The First Minister used a radio interview to stress an independent Scotland could not be prevented from using sterling. Asked what his Plan B was, in the event the UK Government maintained its opposition to the First Minister's proposed currency union, he said: "Of course the pound is an internationally tradable currency.
"It's not a question of keeping the pound, it's a question of whether there would be agreed a currency union."
Chancellor George Osborne, his opposite number in Labour, and the LibDems have all said the UK would not agree a formal deal to share the pound because it would be too risky.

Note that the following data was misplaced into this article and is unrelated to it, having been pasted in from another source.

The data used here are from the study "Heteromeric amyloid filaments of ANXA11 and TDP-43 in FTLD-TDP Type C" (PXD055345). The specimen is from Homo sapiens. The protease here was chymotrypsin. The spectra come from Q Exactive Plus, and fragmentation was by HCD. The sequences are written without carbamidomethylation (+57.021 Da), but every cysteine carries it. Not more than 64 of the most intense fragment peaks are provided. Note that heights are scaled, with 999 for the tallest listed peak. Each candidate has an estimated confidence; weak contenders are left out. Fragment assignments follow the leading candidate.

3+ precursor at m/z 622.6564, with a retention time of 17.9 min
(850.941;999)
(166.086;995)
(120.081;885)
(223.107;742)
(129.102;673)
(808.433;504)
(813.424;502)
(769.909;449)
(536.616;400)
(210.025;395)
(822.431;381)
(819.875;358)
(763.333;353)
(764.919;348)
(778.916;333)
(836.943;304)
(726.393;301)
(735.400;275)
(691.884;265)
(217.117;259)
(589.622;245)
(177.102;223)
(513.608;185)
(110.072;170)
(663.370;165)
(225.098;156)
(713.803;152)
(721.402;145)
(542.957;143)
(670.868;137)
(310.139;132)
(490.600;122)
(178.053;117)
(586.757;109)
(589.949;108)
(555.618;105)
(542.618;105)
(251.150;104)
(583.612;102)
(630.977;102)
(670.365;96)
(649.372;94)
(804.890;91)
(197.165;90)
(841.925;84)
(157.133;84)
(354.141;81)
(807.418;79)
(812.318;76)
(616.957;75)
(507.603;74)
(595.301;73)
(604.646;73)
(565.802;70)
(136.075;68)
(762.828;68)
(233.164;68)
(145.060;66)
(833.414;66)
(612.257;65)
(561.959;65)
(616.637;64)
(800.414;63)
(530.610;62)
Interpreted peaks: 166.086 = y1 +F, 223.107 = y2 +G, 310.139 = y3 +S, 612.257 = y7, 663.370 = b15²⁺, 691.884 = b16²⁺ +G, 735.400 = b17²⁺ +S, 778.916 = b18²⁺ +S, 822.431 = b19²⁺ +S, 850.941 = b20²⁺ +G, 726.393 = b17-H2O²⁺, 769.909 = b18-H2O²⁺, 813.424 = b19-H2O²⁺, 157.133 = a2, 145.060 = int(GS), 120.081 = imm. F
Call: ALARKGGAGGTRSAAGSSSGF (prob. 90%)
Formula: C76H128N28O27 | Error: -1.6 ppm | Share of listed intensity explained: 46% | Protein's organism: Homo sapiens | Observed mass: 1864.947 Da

Mr Salmond insists they are bluffing, claiming the currency union would be in the interests of both countries.
His comments sparked fresh calls to spell out his Plan B from the head of the pro-UK Better Together campaign, Alistair Darling. He dubbed sterlingisation, or keeping the pound without a formal deal with the rest of the UK as "the Panama Plan" in a reference to Panama's use of the US dollar.
The former chancellor said: "It's quite clear that a currency union is off the table. Alex Salmond needs to tell us what will replace the Pound.
"Adopting the Panama Plan, which is rejected by his own Fiscal Commission, would leave Scotland with no financial back-up."
The First Minister's official spokesman said Mr Salmond's comments were "no more or less than a statement of fact".